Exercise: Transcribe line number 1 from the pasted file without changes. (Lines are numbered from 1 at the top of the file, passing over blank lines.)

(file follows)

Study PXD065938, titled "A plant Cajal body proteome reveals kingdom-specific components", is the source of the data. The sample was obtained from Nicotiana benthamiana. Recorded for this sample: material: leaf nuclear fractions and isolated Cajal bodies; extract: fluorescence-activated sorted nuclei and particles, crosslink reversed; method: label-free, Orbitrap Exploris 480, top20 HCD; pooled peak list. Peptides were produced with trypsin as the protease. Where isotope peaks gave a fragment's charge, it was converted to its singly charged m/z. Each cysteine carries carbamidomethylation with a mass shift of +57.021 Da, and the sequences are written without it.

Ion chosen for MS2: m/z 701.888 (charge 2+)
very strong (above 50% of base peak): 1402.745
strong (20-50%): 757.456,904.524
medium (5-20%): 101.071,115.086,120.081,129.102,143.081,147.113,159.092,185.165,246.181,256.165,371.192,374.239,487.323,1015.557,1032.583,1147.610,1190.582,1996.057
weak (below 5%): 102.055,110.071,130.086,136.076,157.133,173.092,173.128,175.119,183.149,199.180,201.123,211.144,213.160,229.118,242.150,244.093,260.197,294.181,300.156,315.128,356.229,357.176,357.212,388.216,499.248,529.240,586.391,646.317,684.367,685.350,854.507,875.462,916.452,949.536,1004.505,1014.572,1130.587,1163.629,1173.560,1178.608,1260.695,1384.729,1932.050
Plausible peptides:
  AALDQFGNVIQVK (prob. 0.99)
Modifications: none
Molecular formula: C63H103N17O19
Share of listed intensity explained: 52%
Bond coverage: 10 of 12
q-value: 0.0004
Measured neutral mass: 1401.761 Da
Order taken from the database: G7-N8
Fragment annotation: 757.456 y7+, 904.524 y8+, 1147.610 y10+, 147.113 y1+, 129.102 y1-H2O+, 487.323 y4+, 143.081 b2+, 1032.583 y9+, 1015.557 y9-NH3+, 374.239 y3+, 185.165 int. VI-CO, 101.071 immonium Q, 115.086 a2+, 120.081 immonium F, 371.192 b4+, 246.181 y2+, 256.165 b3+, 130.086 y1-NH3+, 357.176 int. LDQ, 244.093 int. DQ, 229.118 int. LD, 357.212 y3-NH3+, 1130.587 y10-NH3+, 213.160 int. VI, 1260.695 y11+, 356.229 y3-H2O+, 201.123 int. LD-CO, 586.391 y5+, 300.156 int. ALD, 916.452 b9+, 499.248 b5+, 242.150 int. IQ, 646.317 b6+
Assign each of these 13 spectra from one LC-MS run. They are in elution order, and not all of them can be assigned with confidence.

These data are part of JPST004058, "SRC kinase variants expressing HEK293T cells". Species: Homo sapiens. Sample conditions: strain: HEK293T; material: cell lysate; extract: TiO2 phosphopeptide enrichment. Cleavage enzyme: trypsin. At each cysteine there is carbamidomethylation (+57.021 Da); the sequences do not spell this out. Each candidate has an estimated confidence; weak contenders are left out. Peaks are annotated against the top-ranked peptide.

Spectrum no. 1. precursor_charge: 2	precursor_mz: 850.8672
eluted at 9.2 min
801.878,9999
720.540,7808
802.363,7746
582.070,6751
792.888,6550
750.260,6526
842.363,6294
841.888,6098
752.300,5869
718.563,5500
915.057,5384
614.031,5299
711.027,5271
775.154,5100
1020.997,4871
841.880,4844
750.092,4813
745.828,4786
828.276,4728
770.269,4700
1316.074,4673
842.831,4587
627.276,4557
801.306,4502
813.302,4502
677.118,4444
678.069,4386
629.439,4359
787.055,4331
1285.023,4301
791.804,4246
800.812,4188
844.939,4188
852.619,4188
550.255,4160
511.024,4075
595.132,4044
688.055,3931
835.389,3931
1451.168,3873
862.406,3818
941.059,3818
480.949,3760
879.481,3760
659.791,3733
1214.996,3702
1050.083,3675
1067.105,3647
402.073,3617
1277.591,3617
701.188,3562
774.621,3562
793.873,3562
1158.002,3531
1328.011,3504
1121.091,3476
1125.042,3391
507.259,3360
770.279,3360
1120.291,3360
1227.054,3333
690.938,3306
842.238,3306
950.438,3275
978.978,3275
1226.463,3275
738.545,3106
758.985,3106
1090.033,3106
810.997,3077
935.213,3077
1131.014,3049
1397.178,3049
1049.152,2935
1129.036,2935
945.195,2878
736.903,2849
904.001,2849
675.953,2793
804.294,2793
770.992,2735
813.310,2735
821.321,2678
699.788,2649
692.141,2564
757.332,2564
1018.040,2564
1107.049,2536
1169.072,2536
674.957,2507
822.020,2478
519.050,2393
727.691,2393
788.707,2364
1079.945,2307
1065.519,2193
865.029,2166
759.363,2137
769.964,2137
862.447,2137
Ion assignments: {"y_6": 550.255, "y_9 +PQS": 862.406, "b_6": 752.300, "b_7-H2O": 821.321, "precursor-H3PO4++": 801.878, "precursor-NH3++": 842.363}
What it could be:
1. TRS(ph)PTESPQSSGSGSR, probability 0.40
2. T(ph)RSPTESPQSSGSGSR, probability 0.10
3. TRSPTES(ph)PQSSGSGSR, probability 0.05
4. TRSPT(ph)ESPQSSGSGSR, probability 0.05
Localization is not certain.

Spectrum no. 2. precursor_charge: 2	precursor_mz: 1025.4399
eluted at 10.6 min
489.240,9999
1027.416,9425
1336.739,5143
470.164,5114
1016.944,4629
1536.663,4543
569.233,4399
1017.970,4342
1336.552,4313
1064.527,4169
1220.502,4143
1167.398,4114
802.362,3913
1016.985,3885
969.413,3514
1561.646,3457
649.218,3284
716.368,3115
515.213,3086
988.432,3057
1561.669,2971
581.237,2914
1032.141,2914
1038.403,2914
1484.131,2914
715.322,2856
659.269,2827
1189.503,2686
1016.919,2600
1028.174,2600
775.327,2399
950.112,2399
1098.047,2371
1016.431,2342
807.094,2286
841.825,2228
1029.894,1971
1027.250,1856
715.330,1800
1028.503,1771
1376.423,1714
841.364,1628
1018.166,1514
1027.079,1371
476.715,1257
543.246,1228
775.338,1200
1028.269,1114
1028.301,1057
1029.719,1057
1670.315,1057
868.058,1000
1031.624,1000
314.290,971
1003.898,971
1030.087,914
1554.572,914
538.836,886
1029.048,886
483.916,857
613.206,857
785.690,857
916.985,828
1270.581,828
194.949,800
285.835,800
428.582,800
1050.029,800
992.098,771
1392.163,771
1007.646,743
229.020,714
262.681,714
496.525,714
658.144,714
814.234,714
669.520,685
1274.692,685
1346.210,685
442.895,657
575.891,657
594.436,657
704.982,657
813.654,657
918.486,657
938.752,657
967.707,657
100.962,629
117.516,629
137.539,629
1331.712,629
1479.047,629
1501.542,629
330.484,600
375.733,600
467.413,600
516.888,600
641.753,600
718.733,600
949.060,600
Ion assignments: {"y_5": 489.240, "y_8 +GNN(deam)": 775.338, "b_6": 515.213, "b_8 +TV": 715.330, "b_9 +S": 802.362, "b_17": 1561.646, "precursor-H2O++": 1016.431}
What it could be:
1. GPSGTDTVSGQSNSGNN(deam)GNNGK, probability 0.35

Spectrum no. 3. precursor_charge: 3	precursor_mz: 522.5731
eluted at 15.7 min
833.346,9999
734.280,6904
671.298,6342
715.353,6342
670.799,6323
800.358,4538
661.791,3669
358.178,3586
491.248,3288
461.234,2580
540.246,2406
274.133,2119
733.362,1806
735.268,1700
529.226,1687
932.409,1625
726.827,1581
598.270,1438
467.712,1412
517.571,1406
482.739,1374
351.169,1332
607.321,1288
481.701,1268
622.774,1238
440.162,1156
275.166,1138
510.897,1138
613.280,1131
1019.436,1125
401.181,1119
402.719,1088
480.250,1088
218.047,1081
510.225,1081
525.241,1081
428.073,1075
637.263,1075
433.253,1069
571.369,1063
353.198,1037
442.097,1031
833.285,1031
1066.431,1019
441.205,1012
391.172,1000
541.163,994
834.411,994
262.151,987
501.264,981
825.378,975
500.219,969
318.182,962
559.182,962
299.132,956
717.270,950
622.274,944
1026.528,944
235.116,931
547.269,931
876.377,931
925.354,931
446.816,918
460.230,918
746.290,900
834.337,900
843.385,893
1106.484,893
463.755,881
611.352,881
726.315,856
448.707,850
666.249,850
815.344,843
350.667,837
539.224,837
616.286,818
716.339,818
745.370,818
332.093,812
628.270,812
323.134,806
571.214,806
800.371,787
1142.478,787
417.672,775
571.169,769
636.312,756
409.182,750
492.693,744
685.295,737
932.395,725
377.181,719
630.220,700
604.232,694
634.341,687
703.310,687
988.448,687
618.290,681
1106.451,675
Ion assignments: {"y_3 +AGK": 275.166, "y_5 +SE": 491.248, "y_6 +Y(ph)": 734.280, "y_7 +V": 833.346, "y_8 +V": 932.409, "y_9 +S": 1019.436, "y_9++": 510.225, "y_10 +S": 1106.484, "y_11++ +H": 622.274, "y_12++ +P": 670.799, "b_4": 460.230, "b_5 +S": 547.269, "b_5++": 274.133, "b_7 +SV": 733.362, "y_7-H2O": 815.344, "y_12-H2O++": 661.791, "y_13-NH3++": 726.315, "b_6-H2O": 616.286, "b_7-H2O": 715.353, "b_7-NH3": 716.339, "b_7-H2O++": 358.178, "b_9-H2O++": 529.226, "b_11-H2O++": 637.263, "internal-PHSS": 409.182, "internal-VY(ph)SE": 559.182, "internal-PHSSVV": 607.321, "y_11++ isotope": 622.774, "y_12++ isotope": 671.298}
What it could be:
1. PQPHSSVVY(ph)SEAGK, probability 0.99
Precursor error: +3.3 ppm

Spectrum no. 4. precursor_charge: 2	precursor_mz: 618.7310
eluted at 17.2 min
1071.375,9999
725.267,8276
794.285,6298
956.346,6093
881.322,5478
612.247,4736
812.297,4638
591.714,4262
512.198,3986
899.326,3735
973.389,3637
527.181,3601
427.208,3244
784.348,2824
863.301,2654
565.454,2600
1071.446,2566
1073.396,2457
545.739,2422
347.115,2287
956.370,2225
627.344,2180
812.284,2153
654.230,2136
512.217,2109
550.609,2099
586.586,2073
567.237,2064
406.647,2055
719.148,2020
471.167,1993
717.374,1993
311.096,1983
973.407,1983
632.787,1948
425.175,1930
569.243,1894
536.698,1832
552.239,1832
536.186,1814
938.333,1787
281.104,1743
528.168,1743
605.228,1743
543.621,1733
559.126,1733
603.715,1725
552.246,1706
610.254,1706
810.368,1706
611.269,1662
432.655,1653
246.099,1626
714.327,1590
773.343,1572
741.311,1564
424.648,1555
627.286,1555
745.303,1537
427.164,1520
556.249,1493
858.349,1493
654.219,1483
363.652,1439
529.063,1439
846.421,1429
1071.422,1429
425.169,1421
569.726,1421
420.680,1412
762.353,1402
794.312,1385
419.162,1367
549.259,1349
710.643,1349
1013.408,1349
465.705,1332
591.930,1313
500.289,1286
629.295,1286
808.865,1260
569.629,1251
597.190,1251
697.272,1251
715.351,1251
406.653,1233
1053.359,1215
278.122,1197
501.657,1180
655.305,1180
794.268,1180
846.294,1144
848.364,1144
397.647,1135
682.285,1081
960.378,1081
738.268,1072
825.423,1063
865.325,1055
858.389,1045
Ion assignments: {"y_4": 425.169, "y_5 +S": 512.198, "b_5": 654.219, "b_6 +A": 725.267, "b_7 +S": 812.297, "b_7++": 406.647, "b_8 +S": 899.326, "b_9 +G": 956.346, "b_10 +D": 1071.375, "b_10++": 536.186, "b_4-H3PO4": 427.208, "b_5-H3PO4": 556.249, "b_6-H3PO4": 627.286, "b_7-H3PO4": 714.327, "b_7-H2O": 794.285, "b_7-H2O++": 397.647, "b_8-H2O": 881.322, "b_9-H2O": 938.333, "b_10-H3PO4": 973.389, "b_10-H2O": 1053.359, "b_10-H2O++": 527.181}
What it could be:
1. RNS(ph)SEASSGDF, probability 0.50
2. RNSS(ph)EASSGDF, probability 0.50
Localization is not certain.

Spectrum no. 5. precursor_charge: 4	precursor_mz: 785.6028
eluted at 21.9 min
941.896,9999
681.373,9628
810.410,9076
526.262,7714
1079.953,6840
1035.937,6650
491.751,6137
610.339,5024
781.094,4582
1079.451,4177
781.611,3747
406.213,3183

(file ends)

Study PXD065938, titled "A plant Cajal body proteome reveals kingdom-specific components", is the source of the data. The sample was obtained from Nicotiana benthamiana. Recorded for this sample: material: leaf nuclear fractions and isolated Cajal bodies; extract: fluorescence-activated sorted nuclei and particles, crosslink reversed; method: label-free, Orbitrap Exploris 480, top20 HCD; pooled peak list. Peptides were produced with trypsin as the protease. Where isotope peaks gave a fragment's charge, it was converted to its singly charged m/z. Each cysteine carries carbamidomethylation with a mass shift of +57.021 Da, and the sequences are written without it.